DAVAO CITY, Philippines – As the government tightens the noose on the Abu Sayyaf, reprisals can be expected from the terrorist group, and the nation must be prepared to make sacrifices, President Duterte warned yesterday.
Authorities said the Abu Sayyaf most likely carried out last Friday’s bomb attack in this city in response to a military offensive launched against the bandits since last week.
Duterte stressed he wanted to end the Abu Sayyaf threat, but warned of consequences.
“I am calling on the nation to prepare for reprisals. There will be sacrifices to be made, but we have to address this problem once and for all,” he said.
Duterte said last Friday’s bomb attack served as the proverbial last straw.
At least 15 people were killed and another 70 were wounded in the explosion. Sixteen of the injured are in critical condition.
Presidential Communications Secretary Martin Andanar said Duterte believed the Abu Sayyaf was behind the blast.
“The Office of the President texted and confirmed that it was an Abu Sayyaf retaliation. On the part of the city government, we are working on that – that – that it is an Abu Sayyaf retaliation,” the President’s daughter Davao City Mayor Sara Duterte said.
Defense Secretary Delfin Lorenzana said the Abu Sayyaf had struck back after suffering heavy casualties on its stronghold in Jolo.
“We have predicted this and warned our troops accordingly but the enemy is also adept at using the democratic space granted by our constitution to move around freely and unimpeded to sow terror,” Lorenzana said in a statement.
Duterte, who was in Davao City at the time of the attack but not near the market where the explosion occurred, told reporters before dawn Saturday that it was an act of terrorism, as he announced extra powers for the military, placing the entire country under a “state of lawlessness.”
Andanar stressed that since the government is in a war against illegal drugs and terrorism in Sulu and Basilan, the “terrorists will always find a way to retaliate.”
“It is what they do – to terrorize people. And for us, the citizens, (we have) to ensure that we are not cowed by the terrorists, we continue with what we do because if we stop what we’re doing it would appear that the terrorists won,” Andanar said.
“We are facing a faceless enemy, and the best way is to get our acts together as a government and as one people…so, this is the fight of everyone. This is not just a fight of government. This is the fight of the entire country,” he added.
Persons of interest
Downplaying the possibility that illegal drug syndicates are behind the Davao bombing, Andanar said it is only about 15 percent probable.
“We cannot deny the fact that we also have enemies in the drug lords. And we cannot deny that these drug lords are also well funded, and they have their own nefarious interest to protect. So, it’s part of the menu of suspects that we have. But in the scale of one to 100 percent, we’re looking at about 15 percent (that drug personalities) may be responsible for the bombings, about 80 percent could be attributed to terrorists and bandits and only five percent for other groups,” he said.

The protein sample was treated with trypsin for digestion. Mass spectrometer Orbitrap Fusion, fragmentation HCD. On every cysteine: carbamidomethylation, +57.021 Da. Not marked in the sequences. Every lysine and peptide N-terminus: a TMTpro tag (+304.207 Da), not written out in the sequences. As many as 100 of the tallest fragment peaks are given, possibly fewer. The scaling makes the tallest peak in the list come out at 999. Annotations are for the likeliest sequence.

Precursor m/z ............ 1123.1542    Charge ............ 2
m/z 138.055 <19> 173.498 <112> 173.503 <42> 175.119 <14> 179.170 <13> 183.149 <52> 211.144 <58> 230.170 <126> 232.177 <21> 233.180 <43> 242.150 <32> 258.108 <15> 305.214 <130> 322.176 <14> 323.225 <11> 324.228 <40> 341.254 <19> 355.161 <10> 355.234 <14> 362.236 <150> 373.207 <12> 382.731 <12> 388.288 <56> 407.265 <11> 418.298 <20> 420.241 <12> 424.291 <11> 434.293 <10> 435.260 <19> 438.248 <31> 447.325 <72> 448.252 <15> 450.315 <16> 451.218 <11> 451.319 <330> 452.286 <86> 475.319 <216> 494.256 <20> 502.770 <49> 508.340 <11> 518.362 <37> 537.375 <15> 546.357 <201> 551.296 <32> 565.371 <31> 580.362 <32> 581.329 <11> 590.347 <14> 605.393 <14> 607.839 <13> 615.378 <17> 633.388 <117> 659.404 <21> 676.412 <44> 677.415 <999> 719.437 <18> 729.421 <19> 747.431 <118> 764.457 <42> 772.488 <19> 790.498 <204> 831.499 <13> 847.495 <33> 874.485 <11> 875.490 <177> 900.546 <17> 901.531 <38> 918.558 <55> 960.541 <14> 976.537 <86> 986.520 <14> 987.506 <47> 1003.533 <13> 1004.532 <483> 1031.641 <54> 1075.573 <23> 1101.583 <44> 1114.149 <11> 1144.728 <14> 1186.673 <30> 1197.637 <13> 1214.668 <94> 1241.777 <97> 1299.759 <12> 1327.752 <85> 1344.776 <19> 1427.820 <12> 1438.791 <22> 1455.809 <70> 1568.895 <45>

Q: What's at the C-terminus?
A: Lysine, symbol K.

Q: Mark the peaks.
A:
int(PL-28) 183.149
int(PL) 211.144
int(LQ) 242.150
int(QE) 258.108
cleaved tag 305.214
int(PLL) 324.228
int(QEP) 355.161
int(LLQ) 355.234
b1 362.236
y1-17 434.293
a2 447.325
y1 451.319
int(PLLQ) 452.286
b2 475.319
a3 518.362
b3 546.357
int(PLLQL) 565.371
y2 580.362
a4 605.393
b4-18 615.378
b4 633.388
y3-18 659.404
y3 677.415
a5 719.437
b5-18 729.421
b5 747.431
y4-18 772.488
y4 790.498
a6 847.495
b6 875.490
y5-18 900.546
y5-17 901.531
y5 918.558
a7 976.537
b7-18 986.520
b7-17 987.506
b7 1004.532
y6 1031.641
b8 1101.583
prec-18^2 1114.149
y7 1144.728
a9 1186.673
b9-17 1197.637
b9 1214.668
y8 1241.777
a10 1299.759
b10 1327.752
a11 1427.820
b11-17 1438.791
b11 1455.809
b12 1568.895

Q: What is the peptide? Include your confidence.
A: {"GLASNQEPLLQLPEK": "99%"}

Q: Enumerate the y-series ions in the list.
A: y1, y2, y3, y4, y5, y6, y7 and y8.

Philippine National Police (PNP) chief Director General Ronald dela Rosa said investigators are looking into three “persons of interests” – two women and a man — who might give a clue as to who carried out the bombing attack.
He said witnesses have identified the three who could have left the improvised explosive device or triggered the explosion.
Dela Rosa added the IED was made out of a mortar round, adding that it was specifically made to kill the huge crowd milling at the night market during weekends.
Dela Rosa though refused to give further details but said they are cross-matching the descriptions of the three persons of interest to known terrorists.
One of them could be Manap Mentang, the primary suspect in the Valentine’s Day bombing in Davao City in 2005, who is still at large, he said.
Dela Rosa however did not say if Mentang is an Abu Sayyaf member.
The attack came as security forces were on alert amid an ongoing military offensive against Abu Sayyaf in Sulu, which intensified last week after the militants beheaded a kidnapped villager.
The Abu Sayyaf threatened to launch an unspecified attack after the military said 30 of the gunmen were killed in the weeklong offensive.
The Abu Sayyaf had claimed responsibility for the attack, saying it was meant to knock sense into the President’s head when he vowed to crush the militant group.
Duterte became well known for bringing relative peace and order to Davao with hardline security policies, while also brokering deals with local Muslim and communist rebels.